November 5, 2014, New York – Today, the Center for Constitutional Rights (CCR) released the following statement in response to the news that Fawzi al Odah was being returned home to Kuwait from Guantanamo after nearly 13 years of detention without charge or trial.
The Center for Constitutional Rights welcomes the transfer of one cleared man from Guantanamo this morning, the day after the midterm elections. The fear mongering over transfers reached a fever pitch over the last weeks leading up to the election, but perhaps now we can look at the facts: 148 men now remain at Guantanamo, 79 of them have been cleared for release for years, and the vast majority are from Yemen, suffering collective punishment for their nationality. That is classic arbitrary detention. Al Odah was part of our Supreme Court cases establishing the rights of detainees at Guantanamo, but many of those rights have not been meaningfully enforced. The real work now is in getting the Obama administration to do the right thing and live up to its promise to close Guantanamo: release the men who have been cleared, no matter where they are from, and give the others real trials, not indefinite detention.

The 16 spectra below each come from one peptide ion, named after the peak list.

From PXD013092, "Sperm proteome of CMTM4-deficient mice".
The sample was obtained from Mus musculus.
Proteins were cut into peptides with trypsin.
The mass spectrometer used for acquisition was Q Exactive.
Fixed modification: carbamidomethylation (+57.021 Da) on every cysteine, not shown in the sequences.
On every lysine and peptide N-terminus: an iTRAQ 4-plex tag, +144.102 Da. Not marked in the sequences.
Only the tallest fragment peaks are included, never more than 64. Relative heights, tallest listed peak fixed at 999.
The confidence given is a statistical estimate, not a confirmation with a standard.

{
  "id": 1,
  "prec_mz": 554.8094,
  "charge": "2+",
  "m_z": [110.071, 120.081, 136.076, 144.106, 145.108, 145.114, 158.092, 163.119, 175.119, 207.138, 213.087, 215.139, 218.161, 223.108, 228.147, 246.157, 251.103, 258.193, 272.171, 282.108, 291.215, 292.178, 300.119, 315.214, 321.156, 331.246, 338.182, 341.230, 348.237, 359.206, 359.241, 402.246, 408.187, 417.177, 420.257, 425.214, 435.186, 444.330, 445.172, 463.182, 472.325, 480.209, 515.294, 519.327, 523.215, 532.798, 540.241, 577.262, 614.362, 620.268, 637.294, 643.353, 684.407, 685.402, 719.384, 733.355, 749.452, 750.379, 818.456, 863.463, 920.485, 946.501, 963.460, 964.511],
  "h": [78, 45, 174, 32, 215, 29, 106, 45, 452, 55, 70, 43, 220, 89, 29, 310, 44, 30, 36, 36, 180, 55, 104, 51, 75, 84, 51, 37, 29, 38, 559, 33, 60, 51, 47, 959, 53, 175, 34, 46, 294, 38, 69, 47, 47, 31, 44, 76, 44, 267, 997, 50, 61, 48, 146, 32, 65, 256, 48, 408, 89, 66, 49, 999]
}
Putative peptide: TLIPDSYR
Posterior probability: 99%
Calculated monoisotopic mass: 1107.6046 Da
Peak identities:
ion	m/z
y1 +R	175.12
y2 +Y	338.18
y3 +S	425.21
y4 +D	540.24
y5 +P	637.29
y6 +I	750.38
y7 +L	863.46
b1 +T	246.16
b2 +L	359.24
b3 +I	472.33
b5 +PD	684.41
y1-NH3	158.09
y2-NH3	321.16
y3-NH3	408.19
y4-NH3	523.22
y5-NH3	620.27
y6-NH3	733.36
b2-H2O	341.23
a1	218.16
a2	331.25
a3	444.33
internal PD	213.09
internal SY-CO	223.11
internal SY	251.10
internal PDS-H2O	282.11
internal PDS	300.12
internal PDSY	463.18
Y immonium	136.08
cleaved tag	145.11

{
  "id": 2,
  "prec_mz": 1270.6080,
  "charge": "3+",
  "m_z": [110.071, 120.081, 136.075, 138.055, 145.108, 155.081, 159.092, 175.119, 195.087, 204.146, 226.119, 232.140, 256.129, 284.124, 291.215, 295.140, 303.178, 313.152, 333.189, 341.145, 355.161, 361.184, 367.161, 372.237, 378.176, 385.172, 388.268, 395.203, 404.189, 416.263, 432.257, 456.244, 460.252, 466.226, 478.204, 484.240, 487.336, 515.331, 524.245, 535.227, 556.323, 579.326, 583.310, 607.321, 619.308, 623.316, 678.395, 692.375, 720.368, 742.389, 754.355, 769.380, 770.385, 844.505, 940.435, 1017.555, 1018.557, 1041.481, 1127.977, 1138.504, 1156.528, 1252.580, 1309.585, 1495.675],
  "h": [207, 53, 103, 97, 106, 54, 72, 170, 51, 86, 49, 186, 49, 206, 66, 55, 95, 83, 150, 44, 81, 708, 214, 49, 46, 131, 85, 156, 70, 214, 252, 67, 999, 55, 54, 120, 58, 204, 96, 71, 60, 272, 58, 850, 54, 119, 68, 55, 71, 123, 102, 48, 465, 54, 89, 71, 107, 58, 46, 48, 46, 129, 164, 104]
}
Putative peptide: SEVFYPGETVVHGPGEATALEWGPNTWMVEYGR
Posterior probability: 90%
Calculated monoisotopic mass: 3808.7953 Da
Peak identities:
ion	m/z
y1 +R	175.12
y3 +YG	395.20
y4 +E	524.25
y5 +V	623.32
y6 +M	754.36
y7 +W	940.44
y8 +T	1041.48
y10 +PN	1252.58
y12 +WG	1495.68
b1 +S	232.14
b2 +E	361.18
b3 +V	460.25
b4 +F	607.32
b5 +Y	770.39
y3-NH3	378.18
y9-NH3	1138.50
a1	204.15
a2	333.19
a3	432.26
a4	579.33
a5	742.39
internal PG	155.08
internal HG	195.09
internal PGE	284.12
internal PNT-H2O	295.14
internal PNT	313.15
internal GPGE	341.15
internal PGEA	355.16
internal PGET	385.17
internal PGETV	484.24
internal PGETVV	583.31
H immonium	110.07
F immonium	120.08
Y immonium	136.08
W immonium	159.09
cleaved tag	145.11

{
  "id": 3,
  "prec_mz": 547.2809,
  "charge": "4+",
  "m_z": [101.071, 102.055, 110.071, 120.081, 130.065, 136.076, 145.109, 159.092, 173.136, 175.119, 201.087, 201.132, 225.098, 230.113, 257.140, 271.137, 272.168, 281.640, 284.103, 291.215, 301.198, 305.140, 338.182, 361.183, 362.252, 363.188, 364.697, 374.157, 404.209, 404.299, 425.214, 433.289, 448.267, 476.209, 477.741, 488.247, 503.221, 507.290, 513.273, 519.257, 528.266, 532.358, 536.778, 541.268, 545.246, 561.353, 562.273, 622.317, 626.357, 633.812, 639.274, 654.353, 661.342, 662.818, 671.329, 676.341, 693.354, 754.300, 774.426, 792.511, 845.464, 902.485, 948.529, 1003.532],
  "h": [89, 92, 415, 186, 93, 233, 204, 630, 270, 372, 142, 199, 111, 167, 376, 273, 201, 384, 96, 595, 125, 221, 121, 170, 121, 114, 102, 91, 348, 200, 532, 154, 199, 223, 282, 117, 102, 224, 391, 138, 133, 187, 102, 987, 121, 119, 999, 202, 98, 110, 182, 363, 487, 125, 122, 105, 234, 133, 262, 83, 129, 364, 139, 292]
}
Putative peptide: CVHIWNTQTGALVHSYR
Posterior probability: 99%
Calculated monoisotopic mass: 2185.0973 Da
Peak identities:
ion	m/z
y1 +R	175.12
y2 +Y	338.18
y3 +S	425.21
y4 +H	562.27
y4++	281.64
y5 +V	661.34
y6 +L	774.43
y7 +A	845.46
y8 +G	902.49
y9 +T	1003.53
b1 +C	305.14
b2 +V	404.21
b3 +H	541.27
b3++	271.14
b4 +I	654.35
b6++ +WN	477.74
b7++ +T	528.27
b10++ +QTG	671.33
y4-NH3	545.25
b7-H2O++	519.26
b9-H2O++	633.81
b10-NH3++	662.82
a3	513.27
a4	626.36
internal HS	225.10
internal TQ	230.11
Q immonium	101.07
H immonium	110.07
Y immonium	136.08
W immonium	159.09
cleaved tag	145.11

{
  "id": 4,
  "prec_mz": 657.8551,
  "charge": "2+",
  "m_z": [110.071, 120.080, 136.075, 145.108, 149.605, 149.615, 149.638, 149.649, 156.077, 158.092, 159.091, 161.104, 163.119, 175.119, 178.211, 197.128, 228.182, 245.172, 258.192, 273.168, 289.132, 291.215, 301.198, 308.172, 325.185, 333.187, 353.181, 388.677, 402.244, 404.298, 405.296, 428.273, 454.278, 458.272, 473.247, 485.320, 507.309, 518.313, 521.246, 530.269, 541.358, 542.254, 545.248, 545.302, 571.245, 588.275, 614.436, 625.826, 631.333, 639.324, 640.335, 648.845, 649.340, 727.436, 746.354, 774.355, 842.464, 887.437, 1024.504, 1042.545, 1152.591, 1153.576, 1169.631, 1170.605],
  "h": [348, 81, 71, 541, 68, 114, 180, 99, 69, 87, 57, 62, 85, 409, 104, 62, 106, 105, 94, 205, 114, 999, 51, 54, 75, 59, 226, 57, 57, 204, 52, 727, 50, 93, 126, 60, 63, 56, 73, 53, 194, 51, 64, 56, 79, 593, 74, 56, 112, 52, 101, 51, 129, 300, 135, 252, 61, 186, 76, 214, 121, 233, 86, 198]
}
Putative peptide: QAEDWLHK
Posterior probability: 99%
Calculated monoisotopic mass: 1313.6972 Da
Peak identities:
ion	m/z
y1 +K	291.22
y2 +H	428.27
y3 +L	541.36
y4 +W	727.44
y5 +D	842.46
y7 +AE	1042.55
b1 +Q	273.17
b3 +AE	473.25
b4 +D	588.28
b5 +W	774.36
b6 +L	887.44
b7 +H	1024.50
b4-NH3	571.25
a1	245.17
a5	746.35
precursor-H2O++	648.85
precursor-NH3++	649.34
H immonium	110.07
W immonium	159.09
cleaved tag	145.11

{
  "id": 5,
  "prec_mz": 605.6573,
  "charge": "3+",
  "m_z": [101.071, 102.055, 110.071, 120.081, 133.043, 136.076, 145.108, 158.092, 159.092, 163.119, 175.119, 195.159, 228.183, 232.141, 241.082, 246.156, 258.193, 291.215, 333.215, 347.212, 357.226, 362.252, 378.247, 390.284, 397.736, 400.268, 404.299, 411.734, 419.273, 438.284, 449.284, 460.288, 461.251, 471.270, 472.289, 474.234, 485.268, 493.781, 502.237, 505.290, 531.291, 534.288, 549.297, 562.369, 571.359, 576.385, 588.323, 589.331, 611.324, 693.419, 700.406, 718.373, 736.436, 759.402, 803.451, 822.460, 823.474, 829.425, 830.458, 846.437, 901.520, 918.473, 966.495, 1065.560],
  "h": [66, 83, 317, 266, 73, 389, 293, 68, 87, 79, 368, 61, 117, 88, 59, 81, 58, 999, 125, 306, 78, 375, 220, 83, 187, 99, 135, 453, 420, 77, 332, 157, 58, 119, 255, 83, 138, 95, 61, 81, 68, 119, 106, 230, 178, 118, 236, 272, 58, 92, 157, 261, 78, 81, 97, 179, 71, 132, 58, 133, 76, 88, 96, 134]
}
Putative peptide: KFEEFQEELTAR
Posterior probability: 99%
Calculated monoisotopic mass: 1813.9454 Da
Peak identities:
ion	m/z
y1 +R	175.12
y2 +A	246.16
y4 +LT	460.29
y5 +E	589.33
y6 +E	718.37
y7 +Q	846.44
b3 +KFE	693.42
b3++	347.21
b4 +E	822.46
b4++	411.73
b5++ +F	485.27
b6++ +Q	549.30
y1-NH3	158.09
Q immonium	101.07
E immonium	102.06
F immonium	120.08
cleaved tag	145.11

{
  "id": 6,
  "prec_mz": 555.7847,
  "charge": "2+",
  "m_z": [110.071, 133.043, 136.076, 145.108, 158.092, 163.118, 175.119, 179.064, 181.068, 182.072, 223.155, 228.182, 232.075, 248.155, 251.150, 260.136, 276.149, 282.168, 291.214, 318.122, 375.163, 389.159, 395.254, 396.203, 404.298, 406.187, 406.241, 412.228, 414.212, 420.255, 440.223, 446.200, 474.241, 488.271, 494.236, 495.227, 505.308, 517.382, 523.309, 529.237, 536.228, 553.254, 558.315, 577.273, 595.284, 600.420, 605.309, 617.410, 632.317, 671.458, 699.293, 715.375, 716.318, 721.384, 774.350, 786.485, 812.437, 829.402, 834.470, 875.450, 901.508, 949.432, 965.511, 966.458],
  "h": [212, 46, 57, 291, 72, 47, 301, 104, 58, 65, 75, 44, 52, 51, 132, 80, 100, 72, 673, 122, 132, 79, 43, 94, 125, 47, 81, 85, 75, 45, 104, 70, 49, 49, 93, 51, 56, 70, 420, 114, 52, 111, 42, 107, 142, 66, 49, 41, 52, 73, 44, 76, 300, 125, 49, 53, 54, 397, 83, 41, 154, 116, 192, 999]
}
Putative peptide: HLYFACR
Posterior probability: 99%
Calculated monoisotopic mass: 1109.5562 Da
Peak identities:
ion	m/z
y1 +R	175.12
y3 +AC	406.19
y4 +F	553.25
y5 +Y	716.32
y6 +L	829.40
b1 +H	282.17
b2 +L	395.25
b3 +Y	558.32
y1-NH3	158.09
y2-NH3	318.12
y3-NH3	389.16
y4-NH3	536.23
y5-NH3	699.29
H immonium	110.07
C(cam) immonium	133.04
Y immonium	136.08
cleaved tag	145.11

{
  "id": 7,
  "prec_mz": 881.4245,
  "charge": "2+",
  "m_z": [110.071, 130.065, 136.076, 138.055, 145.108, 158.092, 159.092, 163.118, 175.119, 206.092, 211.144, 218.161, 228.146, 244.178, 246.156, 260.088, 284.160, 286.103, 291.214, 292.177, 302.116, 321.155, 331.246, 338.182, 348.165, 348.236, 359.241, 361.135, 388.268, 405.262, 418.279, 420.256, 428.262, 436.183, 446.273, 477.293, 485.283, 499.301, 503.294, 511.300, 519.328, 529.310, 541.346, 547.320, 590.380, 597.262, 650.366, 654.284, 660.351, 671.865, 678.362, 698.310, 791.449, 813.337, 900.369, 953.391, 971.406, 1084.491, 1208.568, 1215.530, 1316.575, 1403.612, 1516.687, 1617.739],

The Center for Constitutional Rights has led the legal battle over Guantánamo for more nearly 13 years – representing clients in two Supreme Court cases and organizing and coordinating hundreds of pro bono lawyers across the country, ensuring that nearly all the men detained at Guantánamo have had the option of legal representation. Among other Guantánamo cases, the Center represents the families of men who died at Guantánamo, and men who have been released and are seeking justice in international courts.
The Center for Constitutional Rights works with communities under threat to fight for justice and liberation through litigation, advocacy, and strategic communications. Since 1966, the Center for Constitutional Rights has taken on oppressive systems of power, including structural racism, gender oppression, economic inequity, and governmental overreach. Learn more at ccrjustice.org.